After Frances Mayes, an American writer in her thirtysomethings, learns that her husband is unfaithful, she feels absolutely devastated. The divorce is a hard and expensive process and Frances seems to be at the end of her rope. That’s why her worried friends (a lesbian couple, by the way) send her to a trip to Italy. There she immediately falls in love with the wonderful house called Bramasole and buys it right away. With the help of three Polish workers she renovates the old house and even manages to find a new love, the Italian Marcello. When the pregnant Patti, one of her friends who made her go to Italy, arrives to stay a little everything seems to be perfect. Unluckily, once again love disappoints her when she finds out that Marcello, too, is unfaithful. Simultaneously, one of the Polish workers, who by this time are close friends of Frances, falls in love with a young Italian girl. Frances helps them to convince the girl's parents to allow them to marry and at this wedding she gets to know her future partner Ed, which is the happy end.
Everyone who has read the book might wonder, where the lesbian couple comes from, why Frances seems to live in Italy permanently and why poor Ed appears so late? Maybe a happy couple who is looking for a holiday residence in Italy isn’t too thrilling for the audience. However, that leads me to the question why someone would make a film of that very book, if the content doesn’t seem to be interesting enough for a movie version. Also, now I understand Pam Mandel’s comment, that she wonders how Frances financed her living in Italy. I mean in the book it’s clear that she works most time of the year, but in the movie she seems to be unemployed.
So although I really liked Diane Lane’s acting, the movie wasn’t too captivating. The book, as usually, is much better!
Sunday, June 3, 2007
For all who do not know these lines: It is the opening of the American Declaration of Independence. Nowadays all people from the leading industrial nations agree that egalitarianism has to be a political and moral priority, though many people, especially minorities realize that there is still a long way to go. However, it is obvious that some nations have managed better than others to create an equal society. So let us compare, once again the American and the Austrian culture when it comes to this concept of equality.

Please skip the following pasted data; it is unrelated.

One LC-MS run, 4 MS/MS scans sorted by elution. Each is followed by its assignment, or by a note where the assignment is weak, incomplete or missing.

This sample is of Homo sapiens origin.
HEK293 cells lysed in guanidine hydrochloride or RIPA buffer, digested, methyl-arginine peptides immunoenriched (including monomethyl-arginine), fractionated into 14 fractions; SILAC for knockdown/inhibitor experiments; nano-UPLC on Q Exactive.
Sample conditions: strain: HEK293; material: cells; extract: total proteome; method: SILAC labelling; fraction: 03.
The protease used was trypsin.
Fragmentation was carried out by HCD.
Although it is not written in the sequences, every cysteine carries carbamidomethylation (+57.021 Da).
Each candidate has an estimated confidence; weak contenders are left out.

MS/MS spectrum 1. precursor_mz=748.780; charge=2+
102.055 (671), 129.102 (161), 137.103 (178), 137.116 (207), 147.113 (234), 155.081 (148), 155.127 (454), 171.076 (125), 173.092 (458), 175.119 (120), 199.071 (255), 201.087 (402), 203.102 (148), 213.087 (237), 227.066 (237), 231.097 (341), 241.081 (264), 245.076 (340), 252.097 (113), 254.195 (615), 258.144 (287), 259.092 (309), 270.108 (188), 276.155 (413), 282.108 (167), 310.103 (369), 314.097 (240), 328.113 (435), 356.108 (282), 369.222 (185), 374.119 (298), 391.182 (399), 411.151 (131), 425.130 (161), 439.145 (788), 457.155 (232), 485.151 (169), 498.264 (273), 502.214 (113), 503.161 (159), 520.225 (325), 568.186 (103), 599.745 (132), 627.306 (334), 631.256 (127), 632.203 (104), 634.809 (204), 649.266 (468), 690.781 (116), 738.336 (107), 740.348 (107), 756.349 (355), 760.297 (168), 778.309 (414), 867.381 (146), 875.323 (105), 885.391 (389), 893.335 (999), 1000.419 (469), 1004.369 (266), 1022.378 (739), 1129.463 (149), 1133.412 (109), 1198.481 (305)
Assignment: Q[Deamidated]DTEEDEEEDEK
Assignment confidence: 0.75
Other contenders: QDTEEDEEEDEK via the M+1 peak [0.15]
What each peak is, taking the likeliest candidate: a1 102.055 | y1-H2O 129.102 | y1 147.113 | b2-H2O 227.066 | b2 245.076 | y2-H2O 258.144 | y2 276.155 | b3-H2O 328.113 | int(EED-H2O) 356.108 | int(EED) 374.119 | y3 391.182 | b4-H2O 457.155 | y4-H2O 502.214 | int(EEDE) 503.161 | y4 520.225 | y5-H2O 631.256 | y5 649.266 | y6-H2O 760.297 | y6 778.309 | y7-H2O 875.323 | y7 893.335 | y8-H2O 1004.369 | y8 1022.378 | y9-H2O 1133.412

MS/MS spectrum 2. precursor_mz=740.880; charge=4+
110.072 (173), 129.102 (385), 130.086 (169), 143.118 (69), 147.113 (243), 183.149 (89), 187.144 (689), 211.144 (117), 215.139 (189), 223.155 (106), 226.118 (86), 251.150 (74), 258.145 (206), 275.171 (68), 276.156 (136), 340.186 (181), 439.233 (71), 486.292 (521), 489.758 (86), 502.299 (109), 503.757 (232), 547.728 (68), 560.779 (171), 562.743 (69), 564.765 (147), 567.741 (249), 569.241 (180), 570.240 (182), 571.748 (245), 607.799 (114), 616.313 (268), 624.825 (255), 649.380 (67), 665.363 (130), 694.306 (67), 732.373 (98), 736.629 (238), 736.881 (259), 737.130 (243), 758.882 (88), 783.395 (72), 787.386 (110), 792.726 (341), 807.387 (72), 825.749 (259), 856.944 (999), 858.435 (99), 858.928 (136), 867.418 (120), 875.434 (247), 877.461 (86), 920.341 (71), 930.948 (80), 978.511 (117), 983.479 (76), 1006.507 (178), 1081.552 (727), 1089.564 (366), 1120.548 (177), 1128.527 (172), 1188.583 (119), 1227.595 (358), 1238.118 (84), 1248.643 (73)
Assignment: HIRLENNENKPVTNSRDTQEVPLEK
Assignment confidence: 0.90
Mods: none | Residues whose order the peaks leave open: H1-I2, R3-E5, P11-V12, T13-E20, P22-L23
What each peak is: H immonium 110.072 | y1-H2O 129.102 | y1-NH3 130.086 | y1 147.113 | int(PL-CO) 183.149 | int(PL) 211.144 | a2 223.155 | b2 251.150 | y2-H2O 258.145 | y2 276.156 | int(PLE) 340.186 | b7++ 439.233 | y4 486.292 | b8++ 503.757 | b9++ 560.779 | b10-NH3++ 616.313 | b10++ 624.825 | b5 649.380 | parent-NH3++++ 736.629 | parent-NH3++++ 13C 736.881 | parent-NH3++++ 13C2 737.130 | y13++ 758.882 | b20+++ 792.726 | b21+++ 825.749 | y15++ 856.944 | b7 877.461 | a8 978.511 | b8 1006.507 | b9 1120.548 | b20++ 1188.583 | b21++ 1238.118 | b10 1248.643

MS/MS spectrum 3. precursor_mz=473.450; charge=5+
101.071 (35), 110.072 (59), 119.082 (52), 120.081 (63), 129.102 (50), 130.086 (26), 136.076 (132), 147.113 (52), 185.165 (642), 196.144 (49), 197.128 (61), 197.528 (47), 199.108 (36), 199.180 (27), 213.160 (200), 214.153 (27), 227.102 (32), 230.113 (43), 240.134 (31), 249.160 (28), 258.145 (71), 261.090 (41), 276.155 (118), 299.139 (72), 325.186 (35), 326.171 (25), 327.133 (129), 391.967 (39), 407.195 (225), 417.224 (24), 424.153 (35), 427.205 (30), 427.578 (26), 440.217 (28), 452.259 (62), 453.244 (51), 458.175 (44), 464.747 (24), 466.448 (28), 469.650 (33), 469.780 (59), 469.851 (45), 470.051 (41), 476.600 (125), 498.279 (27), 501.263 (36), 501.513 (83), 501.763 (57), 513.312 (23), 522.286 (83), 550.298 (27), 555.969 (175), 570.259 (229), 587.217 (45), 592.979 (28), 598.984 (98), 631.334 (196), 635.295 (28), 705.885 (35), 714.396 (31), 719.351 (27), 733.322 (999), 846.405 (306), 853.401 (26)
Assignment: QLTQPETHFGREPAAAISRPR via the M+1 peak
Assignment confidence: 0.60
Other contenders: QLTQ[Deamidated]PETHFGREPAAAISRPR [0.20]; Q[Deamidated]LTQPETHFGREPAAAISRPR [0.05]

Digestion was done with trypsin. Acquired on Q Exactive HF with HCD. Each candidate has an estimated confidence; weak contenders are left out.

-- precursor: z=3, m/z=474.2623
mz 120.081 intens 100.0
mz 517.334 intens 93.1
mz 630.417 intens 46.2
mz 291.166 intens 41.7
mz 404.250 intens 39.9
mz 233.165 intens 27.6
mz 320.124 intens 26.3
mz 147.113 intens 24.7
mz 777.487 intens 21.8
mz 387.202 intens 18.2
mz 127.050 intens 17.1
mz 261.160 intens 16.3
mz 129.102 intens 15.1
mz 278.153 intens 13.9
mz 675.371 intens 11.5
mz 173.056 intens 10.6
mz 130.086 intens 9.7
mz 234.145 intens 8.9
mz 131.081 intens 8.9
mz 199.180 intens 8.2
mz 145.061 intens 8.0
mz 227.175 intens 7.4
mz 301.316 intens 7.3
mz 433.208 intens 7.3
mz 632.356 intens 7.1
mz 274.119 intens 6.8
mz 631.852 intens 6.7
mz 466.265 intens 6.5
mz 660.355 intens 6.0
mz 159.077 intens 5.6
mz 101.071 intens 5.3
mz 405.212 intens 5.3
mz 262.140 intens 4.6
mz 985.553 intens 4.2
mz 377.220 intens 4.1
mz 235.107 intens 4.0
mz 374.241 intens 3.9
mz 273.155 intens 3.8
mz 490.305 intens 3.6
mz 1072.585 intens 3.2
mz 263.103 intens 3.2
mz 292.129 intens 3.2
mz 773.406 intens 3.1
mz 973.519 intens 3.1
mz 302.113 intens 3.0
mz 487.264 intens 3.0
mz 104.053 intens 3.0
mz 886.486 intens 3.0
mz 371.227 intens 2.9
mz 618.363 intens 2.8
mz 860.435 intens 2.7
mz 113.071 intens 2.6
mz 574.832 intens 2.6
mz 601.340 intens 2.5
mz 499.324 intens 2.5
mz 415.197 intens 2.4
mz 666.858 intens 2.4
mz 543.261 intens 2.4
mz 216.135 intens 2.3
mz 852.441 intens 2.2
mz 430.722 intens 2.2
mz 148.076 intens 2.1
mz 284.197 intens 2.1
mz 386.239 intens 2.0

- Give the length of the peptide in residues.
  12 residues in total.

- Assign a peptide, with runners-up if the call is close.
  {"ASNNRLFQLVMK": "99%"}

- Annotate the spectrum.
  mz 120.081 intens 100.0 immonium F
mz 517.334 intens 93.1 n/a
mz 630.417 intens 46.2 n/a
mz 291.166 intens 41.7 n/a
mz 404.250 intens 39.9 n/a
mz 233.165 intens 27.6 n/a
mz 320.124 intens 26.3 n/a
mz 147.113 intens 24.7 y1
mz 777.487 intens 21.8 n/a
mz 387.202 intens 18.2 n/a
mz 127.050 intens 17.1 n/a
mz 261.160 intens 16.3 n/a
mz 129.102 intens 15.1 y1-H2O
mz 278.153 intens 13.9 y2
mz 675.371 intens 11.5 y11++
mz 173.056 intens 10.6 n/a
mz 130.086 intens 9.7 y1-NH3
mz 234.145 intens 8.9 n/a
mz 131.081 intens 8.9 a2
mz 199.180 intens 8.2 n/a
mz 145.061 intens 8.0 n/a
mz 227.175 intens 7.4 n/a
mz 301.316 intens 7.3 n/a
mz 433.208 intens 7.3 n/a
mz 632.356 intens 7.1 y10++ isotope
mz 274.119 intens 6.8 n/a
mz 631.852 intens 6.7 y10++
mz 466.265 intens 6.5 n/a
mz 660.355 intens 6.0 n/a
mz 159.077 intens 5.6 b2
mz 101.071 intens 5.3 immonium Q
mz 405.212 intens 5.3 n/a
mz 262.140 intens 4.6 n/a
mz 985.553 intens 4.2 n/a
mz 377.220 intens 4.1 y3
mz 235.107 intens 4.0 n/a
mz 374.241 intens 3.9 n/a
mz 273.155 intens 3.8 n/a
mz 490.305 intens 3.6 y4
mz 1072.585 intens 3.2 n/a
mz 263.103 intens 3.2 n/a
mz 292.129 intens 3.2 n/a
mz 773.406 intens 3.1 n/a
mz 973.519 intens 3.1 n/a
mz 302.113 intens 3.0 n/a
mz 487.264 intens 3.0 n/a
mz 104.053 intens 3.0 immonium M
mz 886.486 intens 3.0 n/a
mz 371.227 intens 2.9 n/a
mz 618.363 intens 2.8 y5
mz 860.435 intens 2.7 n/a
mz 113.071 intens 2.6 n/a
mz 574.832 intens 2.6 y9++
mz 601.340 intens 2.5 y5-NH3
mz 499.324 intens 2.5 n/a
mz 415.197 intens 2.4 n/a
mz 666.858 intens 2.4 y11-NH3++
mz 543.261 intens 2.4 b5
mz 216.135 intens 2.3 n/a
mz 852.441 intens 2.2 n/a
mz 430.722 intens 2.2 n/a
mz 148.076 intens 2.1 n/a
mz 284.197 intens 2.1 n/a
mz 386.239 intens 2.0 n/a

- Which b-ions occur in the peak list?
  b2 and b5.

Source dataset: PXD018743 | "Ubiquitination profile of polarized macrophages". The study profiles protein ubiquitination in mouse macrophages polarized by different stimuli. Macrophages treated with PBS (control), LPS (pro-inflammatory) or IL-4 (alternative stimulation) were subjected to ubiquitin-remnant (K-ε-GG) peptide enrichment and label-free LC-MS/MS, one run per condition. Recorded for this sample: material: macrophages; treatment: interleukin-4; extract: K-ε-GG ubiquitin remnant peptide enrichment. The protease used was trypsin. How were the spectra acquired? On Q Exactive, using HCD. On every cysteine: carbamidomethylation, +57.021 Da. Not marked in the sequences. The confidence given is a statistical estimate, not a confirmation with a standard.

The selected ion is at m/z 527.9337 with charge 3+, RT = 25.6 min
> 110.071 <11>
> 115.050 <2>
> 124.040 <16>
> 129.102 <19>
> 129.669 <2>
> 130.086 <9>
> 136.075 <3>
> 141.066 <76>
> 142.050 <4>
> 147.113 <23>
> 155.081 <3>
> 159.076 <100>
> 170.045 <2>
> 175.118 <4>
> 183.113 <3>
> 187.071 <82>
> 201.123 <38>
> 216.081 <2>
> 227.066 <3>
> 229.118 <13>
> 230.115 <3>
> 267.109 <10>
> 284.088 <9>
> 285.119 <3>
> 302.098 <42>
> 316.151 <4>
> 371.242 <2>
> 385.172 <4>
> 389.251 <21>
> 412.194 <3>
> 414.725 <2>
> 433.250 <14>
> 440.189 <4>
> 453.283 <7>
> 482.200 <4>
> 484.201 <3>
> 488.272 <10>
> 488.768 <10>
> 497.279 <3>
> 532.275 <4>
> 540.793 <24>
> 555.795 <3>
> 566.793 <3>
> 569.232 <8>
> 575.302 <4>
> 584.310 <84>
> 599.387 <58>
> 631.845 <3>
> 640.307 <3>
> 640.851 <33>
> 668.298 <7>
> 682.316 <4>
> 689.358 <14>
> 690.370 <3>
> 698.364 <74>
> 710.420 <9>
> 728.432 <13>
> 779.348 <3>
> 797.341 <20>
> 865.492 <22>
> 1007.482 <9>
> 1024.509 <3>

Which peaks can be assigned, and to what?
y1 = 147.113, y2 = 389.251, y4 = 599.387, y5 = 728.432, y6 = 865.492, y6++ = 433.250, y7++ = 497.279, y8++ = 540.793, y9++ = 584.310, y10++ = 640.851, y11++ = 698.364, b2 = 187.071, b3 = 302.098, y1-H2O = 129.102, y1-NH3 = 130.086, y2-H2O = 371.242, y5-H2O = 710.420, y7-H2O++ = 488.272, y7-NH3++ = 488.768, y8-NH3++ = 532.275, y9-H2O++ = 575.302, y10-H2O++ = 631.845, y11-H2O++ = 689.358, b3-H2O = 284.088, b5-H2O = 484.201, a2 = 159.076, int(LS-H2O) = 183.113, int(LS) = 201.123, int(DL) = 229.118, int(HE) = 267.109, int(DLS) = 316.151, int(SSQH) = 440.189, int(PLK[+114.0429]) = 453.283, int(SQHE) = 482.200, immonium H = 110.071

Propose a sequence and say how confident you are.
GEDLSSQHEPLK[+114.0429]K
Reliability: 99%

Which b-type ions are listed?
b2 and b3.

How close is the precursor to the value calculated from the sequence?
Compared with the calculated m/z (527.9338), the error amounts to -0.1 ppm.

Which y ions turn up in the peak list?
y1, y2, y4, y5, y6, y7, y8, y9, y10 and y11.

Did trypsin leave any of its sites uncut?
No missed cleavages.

People in the North America always depended a great deal on teamwork and in successful teams everyone has to be respected equally. When the first British settlers came to America everyone had to make their contribution to create that target “city upon a hill”. Of course, it was not easy to keep up this ideal, since in a community it is likely that there are people who feel superior to others. Just think of the witch trials, slavery and other social evils that took place in the US. But people seem to have overcome those difficulties, to put it euphemistically. Was not the Revolutionary war some kind of struggle against the monarchical structures prevalent in Europe? They wanted to have a more democratic system and what else is democracy than giving all people the right to be heard. That history may explain why Americans emphasize the importance of egalitarianism so much.
Compared to America, Europe has a tradition of monarchies, totalitarian states etc. Europe’s history was always a history of conquering, ruling and suppression, but that just means that we may had to struggle a little harder. People in Europe, too, always longed for egalitarianism, which especially shows in all the revolutions there were. That is why, despite Europe’s cruel history, we also managed to create states in which people are considered to be equal.
However, both concepts are very idealistic ones. There are still people who are discriminated, there are still people who are not heard and there are still people who are assumed to be inferior. Even whole countries are assumed to be below our wonderful industrial nations. When it comes to America such nations are to be found in the Axis of Evil, while Austrians (and let’s be honest here) regard east European countries to be inferior.
Certainly no one would put it like that, but you can see such attitudes every day. Just think of people talking to immigrants or, to give another example, look at some attorney who buys something in a supermarket chain. They speak with the sales clerks as if they were kind of nuts. The reason why I’m getting a bit emotional here is that I also do such blue-collar jobs from time to time and I experienced that some well-off people not even notice what hard work it is to do such jobs.
As you can see there are still many problems in both systems, although it could be so easy if we all just believed in the simple and, according to Jefferson, self-evident phrase “all men are created equal”.